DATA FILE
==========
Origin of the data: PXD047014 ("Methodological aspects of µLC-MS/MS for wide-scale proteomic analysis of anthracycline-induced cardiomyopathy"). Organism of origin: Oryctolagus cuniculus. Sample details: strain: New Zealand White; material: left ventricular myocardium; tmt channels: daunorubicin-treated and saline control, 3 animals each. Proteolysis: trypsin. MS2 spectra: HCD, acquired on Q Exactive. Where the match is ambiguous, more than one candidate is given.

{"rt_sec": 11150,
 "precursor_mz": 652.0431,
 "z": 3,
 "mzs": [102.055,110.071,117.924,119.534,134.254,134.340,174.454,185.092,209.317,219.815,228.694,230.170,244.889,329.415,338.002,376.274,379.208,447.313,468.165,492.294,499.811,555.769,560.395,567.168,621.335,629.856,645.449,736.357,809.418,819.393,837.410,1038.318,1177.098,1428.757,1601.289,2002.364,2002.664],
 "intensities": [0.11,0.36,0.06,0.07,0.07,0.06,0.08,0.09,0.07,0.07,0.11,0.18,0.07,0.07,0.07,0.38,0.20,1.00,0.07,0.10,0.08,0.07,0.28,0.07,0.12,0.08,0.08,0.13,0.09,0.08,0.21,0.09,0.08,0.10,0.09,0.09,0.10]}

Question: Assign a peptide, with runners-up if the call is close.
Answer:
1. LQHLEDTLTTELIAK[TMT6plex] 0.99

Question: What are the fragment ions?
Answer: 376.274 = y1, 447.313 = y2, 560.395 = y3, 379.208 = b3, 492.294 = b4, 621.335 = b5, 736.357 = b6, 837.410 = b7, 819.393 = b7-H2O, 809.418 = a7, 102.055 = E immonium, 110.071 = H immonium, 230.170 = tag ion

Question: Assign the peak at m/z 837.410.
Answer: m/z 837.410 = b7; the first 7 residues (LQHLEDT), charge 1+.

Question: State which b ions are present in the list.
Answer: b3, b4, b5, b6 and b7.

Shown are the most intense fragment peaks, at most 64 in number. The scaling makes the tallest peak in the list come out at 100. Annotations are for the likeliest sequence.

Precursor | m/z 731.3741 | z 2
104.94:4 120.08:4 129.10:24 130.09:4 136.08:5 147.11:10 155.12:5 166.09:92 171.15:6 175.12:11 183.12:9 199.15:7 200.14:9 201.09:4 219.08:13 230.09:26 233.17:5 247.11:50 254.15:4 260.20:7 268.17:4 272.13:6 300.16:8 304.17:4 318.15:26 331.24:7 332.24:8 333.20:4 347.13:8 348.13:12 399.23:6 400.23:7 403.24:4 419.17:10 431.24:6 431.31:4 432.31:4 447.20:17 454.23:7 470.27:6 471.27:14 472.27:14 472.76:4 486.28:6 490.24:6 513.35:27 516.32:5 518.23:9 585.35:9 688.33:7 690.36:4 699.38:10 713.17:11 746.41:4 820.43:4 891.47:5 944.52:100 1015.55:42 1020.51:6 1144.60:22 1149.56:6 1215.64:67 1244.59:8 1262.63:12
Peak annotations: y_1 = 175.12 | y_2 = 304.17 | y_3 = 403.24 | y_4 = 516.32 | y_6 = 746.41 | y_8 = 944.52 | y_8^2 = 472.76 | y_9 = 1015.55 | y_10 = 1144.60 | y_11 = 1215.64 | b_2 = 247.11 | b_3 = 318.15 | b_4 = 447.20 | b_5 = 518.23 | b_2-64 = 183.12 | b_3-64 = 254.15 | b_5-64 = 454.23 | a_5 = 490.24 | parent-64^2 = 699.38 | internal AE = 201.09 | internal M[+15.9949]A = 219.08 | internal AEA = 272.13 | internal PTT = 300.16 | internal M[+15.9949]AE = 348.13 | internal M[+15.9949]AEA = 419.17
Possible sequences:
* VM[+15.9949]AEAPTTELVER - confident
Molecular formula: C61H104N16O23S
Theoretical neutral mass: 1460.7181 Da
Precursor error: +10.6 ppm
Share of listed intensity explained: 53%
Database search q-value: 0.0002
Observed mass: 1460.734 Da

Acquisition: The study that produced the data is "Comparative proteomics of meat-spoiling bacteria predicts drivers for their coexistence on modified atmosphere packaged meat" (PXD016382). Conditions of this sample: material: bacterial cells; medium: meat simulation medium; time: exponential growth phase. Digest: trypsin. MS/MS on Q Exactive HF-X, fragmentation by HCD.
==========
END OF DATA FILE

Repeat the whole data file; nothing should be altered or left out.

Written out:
Origin of the data: PXD047014 ("Methodological aspects of µLC-MS/MS for wide-scale proteomic analysis of anthracycline-induced cardiomyopathy"). Organism of origin: Oryctolagus cuniculus. Sample details: strain: New Zealand White; material: left ventricular myocardium; tmt channels: daunorubicin-treated and saline control, 3 animals each. Proteolysis: trypsin. MS2 spectra: HCD, acquired on Q Exactive. Where the match is ambiguous, more than one candidate is given.

{"rt_sec": 11150,
 "precursor_mz": 652.0431,
 "z": 3,
 "mzs": [102.055,110.071,117.924,119.534,134.254,134.340,174.454,185.092,209.317,219.815,228.694,230.170,244.889,329.415,338.002,376.274,379.208,447.313,468.165,492.294,499.811,555.769,560.395,567.168,621.335,629.856,645.449,736.357,809.418,819.393,837.410,1038.318,1177.098,1428.757,1601.289,2002.364,2002.664],
 "intensities": [0.11,0.36,0.06,0.07,0.07,0.06,0.08,0.09,0.07,0.07,0.11,0.18,0.07,0.07,0.07,0.38,0.20,1.00,0.07,0.10,0.08,0.07,0.28,0.07,0.12,0.08,0.08,0.13,0.09,0.08,0.21,0.09,0.08,0.10,0.09,0.09,0.10]}

Question: Assign a peptide, with runners-up if the call is close.
Answer:
1. LQHLEDTLTTELIAK[TMT6plex] 0.99

Question: What are the fragment ions?
Answer: 376.274 = y1, 447.313 = y2, 560.395 = y3, 379.208 = b3, 492.294 = b4, 621.335 = b5, 736.357 = b6, 837.410 = b7, 819.393 = b7-H2O, 809.418 = a7, 102.055 = E immonium, 110.071 = H immonium, 230.170 = tag ion

Question: Assign the peak at m/z 837.410.
Answer: m/z 837.410 = b7; the first 7 residues (LQHLEDT), charge 1+.

Question: State which b ions are present in the list.
Answer: b3, b4, b5, b6 and b7.

Shown are the most intense fragment peaks, at most 64 in number. The scaling makes the tallest peak in the list come out at 100. Annotations are for the likeliest sequence.

Precursor | m/z 731.3741 | z 2
104.94:4 120.08:4 129.10:24 130.09:4 136.08:5 147.11:10 155.12:5 166.09:92 171.15:6 175.12:11 183.12:9 199.15:7 200.14:9 201.09:4 219.08:13 230.09:26 233.17:5 247.11:50 254.15:4 260.20:7 268.17:4 272.13:6 300.16:8 304.17:4 318.15:26 331.24:7 332.24:8 333.20:4 347.13:8 348.13:12 399.23:6 400.23:7 403.24:4 419.17:10 431.24:6 431.31:4 432.31:4 447.20:17 454.23:7 470.27:6 471.27:14 472.27:14 472.76:4 486.28:6 490.24:6 513.35:27 516.32:5 518.23:9 585.35:9 688.33:7 690.36:4 699.38:10 713.17:11 746.41:4 820.43:4 891.47:5 944.52:100 1015.55:42 1020.51:6 1144.60:22 1149.56:6 1215.64:67 1244.59:8 1262.63:12
Peak annotations: y_1 = 175.12 | y_2 = 304.17 | y_3 = 403.24 | y_4 = 516.32 | y_6 = 746.41 | y_8 = 944.52 | y_8^2 = 472.76 | y_9 = 1015.55 | y_10 = 1144.60 | y_11 = 1215.64 | b_2 = 247.11 | b_3 = 318.15 | b_4 = 447.20 | b_5 = 518.23 | b_2-64 = 183.12 | b_3-64 = 254.15 | b_5-64 = 454.23 | a_5 = 490.24 | parent-64^2 = 699.38 | internal AE = 201.09 | internal M[+15.9949]A = 219.08 | internal AEA = 272.13 | internal PTT = 300.16 | internal M[+15.9949]AE = 348.13 | internal M[+15.9949]AEA = 419.17
Possible sequences:
* VM[+15.9949]AEAPTTELVER - confident
Molecular formula: C61H104N16O23S
Theoretical neutral mass: 1460.7181 Da
Precursor error: +10.6 ppm
Share of listed intensity explained: 53%
Database search q-value: 0.0002
Observed mass: 1460.734 Da

Acquisition: The study that produced the data is "Comparative proteomics of meat-spoiling bacteria predicts drivers for their coexistence on modified atmosphere packaged meat" (PXD016382). Conditions of this sample: material: bacterial cells; medium: meat simulation medium; time: exponential growth phase. Digest: trypsin. MS/MS on Q Exactive HF-X, fragmentation by HCD.